I agree that I think rates will most likely stay low for the forseeable future, but in that scenario (low inflation/wage growth) I don't really want a large mortgage round my neck that will remain high in real terms over the entire term. At present I'm fairly well diversified accross asset classes in my investments - don't fancy switching all of that for a leveraged play on a volitile housing market with so much uncertainty around.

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I'd much rather buy a house with 1/3 off and higher interest rates for the same monthly payment as the capital part becomes easier to pay off. As an extreme example someone with 2/3 of the original price saved will have no mortgage whatsoever. If mortgage rates went from 3% to 6% it would be carnage imo - so many people right on the edge.

If I buy now and rates go up, I'll definitely be in a worse position. Fixing for 10 years = higher rates to compensate for the reduced risk.

I agree that I think rates will most likely stay low for the forseeable future, but in that scenario (low inflation/wage growth) I don't really want a large mortgage round my neck that will remain high in real terms over the entire term. At present I'm fairly well diversified accross asset classes in my investments - don't fancy switching all of that for a leveraged play on a volitile housing market with so much uncertainty around.

what`s giving the best return then ?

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what`s giving the best return then ?

For me it's all about being as well diversified as I can be in my investments rather than chasing return - any savings I have is spread amongst:

- Cash

- Equities

- Bonds

- Property (funds rather than individual properties)

- Commodities

- etc.

I prefer that than putting everything into 1 basket - and buying a property with leverage is an extreme example of this as more than 100% of your assets are in 1 asset class. Most people will at some point in their lives do this however, due to non-investment reasons (settling down, family, etc) and that's reasonable - for me it's important to think carefully about the timing of this and ensure you're not taking on extra risk through income multiples, potential negative equity (if you plan on moving in short/medium term), interest rate environment, future earning potential (e.g. starting a family), good rental home availability, etc.

In terms of "best return" it's not really as simple as that - it's all relative in the investment world as an invesmtent with a higher return will inevitably have a higher risk associated with it. So equities should have higher return than bonds for example, but more risk/volatility to go along with it. So it depends on your circumstances and appetite for risk as to which investment(s) offer the best return/risk profile for you.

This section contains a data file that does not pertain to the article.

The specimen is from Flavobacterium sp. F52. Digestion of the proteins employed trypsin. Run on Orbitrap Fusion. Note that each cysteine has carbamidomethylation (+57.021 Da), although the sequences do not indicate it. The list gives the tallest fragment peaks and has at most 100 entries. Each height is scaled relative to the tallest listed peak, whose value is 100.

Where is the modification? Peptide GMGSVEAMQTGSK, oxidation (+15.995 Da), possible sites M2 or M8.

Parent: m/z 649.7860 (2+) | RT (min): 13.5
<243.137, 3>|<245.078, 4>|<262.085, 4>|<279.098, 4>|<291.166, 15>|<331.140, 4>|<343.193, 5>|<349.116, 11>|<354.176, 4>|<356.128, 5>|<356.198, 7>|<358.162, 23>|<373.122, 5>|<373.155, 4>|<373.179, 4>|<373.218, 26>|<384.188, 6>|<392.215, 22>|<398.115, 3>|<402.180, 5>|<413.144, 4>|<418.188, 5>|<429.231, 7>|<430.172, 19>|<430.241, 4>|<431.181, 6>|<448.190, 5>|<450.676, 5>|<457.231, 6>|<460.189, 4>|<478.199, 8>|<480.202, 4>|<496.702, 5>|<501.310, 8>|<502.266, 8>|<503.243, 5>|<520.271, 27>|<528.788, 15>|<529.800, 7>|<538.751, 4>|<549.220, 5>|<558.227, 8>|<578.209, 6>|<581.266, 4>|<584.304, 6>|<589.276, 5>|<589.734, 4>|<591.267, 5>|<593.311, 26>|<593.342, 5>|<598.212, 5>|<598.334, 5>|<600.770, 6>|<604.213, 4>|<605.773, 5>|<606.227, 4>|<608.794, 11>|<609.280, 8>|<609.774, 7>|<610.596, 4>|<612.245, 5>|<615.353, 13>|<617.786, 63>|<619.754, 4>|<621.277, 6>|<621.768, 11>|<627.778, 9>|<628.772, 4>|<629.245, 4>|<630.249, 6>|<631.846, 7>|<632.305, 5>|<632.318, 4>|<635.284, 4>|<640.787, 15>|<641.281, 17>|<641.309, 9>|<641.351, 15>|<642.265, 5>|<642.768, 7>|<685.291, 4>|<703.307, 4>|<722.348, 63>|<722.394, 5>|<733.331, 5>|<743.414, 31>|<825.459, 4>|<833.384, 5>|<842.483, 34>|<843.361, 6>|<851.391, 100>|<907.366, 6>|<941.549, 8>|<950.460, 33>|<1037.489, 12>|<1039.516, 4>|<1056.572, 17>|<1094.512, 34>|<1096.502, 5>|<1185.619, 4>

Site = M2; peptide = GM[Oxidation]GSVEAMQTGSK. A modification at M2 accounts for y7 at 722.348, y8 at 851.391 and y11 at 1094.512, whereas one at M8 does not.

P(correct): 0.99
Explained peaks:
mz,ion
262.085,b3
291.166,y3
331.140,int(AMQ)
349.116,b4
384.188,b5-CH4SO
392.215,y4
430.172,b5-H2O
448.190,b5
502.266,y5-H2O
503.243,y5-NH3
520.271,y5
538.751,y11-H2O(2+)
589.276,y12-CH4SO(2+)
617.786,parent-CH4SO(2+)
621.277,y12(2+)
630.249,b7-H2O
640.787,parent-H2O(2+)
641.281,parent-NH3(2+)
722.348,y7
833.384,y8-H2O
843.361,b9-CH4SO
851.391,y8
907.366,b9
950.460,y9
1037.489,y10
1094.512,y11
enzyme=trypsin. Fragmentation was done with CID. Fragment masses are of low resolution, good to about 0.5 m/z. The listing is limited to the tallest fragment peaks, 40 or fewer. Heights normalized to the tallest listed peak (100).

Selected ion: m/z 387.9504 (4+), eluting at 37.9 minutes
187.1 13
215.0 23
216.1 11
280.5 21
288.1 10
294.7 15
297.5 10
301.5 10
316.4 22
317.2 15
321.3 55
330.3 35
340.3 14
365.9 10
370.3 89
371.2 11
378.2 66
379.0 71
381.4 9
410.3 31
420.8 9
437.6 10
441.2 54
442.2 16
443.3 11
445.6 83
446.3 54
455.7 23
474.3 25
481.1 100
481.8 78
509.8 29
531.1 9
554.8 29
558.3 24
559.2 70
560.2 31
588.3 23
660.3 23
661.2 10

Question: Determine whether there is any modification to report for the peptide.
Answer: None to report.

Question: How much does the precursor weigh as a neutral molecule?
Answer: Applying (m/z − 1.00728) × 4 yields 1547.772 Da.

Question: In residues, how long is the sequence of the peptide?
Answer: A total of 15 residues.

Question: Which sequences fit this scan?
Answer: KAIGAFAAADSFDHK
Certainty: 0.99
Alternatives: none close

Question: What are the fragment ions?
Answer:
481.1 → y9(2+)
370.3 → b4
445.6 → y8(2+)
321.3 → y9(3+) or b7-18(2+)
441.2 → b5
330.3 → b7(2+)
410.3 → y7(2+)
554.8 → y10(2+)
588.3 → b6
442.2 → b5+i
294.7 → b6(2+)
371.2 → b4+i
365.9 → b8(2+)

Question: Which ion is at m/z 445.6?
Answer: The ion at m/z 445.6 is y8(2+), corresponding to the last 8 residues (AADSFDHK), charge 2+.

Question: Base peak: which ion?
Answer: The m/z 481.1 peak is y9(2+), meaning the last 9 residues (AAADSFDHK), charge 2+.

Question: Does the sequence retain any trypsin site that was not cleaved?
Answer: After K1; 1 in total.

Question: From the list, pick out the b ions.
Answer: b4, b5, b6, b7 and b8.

Obviously this is fairly simplistic - but my attitude is that the economy in general is on fairly shaky ground at the minute - and I'm trying to position myself for that as best I can through diversification.

Edited by martymcfly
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ok marty - best of luck with your decision. hope it works out for you. I own a house now alongside

- Cash

- Equities

- Bonds

- Property (funds rather than individual properties)

- Commodities

- etc.

I just think if you have the money , with interest rates where they are - sub 3% 10 year fixes, house prices have had huge falls in NI in real and nominal falls , your now 7-8 years on from the peak, its a great chance to buy in at *reasonable prices. I'm getting in now on a fee free 10 year fix @ 3.04% which allows 10% overpayments per year............. ( look back at my history i was a big bad bear in 2006 2007 etc )

Edited by getdoon_weebobby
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ok marty - best of luck with your decision. hope it works out for you. I own a house now alongside

- Cash

- Equities

- Bonds

- Property (funds rather than individual properties)

- Commodities

- etc.

I just think if you have the money , with interest rates where they are - sub 3% 10 year fixes, house prices have had huge falls in NI in real and nominal falls , your now 7-8 years on from the peak, its a great chance to buy in at *reasonable prices. I'm getting in now on a fee free 10 year fix @ 3.04% which allows 10% overpayments per year............. ( look back at my history i was a big bad bear in 2006 2007 etc )

Thanks - in my current situation I'd have to liquidate pretty much everything in order to get a reasonable deposit on a house if be happy spending the rest of my days in - too risky for me I'm afraid!!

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For me it's all about being as well diversified as I can be in my investments rather than chasing return - any savings I have is spread amongst:

- Cash

- Equities

- Bonds

- Property (funds rather than individual properties)

- Commodities

- etc.

forgive me if i am being stupid but if there is little return whats the point ?